Mohammed’s father was on the job in Ramallah the day his son died. A relative called to inform him that Mohammed had been wounded. Shortly afterward, a Shin Bet security service agent called and ordered him to come to the IDF base at Hawara, Abed tells us now. The agent informed him that his son had tried to stab a soldier and afterward corrected himself to say that his son had thrown stones. The father replied that it was unimaginable for his son to have done that.

    Abed was asked in his interrogation whether Mohammed had been active in any sort of movement, whether anyone had tried to persuade him to throw stones or carry out a stabbing attack, whether he suffered from mental problems or problems at home or at work, or whether perhaps he’d quarreled with his wife. The father replied that his son had no family or other problems and was never active in any group. The interrogator repeated the questions twice, then a third time.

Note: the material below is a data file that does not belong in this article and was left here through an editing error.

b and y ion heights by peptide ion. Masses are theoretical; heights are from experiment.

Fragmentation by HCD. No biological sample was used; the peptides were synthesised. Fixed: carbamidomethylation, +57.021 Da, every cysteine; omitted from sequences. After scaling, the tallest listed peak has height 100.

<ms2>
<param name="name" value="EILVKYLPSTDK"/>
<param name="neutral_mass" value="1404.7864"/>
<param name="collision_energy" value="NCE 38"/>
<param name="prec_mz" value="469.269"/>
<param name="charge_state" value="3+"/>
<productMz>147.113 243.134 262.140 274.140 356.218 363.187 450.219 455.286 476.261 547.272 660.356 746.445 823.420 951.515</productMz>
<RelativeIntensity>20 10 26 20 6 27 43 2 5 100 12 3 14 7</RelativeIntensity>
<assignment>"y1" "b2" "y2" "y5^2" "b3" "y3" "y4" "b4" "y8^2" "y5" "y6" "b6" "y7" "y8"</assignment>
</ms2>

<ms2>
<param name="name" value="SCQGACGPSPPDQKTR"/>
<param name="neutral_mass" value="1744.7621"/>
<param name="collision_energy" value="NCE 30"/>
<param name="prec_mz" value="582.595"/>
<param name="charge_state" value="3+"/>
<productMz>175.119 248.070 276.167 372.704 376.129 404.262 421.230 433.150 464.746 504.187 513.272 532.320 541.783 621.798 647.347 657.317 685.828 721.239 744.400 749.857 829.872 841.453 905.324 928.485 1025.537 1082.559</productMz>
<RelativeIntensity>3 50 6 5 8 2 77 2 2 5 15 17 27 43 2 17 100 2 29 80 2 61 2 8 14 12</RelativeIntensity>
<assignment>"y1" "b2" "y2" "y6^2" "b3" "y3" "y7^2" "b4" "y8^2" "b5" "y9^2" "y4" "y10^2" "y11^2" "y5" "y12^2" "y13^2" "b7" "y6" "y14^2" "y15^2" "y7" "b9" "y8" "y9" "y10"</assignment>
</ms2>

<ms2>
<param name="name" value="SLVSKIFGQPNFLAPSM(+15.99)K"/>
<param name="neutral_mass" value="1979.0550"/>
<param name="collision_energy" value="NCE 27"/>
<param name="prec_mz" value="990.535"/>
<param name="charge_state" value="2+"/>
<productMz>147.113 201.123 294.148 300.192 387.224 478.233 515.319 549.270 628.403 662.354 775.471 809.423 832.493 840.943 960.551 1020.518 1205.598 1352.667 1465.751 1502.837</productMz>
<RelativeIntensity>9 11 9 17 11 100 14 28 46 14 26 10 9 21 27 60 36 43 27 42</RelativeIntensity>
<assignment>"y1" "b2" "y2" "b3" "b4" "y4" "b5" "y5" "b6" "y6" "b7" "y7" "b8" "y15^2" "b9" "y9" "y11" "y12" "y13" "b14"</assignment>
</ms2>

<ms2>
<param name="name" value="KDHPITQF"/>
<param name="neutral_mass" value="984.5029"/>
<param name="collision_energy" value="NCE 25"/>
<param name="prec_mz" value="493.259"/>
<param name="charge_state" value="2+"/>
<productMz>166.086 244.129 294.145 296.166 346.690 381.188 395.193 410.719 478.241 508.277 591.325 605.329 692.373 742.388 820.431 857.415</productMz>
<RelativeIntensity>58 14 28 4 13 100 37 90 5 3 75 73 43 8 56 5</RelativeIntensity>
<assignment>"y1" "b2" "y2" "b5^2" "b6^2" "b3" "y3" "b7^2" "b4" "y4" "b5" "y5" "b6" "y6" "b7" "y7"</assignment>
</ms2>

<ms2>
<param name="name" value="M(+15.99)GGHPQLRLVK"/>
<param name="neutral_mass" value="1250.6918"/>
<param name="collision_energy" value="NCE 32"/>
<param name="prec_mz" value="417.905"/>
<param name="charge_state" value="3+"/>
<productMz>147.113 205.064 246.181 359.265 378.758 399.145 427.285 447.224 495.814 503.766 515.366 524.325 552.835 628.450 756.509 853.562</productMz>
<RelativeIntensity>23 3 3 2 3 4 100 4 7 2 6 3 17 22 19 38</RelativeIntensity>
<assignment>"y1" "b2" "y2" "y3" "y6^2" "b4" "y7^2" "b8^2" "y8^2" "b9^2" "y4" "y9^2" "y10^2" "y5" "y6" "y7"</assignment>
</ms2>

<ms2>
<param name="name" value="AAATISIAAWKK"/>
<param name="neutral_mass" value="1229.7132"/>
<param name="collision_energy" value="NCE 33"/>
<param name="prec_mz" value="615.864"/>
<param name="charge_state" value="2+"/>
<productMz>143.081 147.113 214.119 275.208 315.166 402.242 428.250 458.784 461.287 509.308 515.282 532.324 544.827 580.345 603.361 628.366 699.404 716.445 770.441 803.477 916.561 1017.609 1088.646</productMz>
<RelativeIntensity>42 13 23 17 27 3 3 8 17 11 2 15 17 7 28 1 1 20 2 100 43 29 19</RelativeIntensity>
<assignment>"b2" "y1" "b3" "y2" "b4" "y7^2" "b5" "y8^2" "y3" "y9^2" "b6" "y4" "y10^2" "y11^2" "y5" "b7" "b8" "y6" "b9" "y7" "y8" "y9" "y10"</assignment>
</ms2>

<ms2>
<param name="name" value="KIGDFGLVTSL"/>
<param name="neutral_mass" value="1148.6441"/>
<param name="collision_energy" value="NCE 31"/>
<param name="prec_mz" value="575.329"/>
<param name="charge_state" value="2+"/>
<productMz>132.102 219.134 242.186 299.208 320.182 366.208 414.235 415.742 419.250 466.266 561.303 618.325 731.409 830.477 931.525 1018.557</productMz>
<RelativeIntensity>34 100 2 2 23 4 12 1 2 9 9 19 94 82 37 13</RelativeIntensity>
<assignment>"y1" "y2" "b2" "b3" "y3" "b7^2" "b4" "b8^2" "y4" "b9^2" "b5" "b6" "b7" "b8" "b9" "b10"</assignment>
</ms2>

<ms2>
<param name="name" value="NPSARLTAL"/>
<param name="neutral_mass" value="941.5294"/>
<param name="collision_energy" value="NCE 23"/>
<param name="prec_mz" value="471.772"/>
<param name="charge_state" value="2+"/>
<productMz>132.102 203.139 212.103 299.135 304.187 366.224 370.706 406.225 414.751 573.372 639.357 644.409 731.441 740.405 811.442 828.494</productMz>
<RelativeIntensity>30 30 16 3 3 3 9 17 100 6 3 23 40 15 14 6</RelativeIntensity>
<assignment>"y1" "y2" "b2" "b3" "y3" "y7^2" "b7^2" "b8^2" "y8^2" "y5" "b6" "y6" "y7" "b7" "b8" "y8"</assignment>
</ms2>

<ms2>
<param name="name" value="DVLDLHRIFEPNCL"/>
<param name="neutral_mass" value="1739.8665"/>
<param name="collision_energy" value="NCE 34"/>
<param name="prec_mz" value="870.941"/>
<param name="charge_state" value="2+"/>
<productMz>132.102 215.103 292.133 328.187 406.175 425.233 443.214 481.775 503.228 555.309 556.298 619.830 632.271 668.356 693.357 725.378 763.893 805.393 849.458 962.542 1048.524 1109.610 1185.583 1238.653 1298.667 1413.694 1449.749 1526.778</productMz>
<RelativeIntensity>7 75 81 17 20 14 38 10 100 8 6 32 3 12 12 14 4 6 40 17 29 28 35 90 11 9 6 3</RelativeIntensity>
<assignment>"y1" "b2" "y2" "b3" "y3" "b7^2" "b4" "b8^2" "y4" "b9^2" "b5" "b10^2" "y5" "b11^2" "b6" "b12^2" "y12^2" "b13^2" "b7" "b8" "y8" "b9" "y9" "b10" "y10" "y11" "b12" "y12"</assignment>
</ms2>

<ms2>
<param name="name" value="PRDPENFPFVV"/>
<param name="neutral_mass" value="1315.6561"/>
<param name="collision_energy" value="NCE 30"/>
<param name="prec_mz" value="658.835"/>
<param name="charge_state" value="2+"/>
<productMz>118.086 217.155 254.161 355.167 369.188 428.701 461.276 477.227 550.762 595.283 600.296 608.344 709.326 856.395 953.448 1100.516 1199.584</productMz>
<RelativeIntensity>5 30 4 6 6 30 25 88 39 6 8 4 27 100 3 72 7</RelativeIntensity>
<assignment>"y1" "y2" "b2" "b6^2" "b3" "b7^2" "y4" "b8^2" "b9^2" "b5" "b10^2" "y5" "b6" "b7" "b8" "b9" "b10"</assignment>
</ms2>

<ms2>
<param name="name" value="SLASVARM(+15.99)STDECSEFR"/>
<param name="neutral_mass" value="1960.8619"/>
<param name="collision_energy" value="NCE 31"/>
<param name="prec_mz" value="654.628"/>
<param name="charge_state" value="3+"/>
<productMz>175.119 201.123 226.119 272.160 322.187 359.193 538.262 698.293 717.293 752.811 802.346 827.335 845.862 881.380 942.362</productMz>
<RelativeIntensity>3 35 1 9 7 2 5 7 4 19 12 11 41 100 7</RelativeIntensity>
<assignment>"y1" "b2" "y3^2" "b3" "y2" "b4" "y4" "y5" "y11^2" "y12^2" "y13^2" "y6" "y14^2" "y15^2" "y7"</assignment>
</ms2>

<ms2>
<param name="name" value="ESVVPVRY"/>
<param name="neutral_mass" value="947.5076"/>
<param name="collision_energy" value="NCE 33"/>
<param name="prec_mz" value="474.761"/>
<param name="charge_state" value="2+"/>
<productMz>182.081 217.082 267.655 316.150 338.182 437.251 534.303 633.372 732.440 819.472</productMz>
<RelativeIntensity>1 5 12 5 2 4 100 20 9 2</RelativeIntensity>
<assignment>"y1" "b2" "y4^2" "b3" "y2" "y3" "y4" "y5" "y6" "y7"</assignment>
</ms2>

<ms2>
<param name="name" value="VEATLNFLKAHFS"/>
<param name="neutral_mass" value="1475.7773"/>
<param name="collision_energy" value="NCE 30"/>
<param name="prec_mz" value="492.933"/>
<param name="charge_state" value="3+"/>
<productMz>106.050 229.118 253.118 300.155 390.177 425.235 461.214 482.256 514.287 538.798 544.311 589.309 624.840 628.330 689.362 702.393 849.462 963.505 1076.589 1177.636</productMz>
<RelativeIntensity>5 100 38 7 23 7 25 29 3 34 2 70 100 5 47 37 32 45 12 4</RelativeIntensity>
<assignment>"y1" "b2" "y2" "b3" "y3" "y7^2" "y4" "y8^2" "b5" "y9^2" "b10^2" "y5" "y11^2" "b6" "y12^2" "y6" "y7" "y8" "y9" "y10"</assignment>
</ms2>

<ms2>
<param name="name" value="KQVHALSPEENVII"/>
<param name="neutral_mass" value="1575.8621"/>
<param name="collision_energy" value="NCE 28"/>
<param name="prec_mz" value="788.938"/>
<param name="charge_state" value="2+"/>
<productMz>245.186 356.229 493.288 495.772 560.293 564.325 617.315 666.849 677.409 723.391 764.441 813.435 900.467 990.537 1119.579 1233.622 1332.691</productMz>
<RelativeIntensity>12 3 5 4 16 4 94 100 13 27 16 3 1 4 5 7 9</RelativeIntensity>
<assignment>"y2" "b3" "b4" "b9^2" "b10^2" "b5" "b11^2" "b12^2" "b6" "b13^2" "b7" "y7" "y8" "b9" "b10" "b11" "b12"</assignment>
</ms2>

At this point Abed still didn’t yet know that his son was dead. The Shin Bet agent said he’d been wounded and taken to Beilinson Hospital in Petah Tikva. He recommended that Abed get in touch with the Palestinian District Coordination and Liaison Office to arrange an entry permit to visit his son in Israel. Finally the agent said to the father, “From now on, you and your children are under surveillance. Dir balak [Watch your step]. Take this as a warning, as a red light. Anyone who lifts his head – we’ll cut it off.”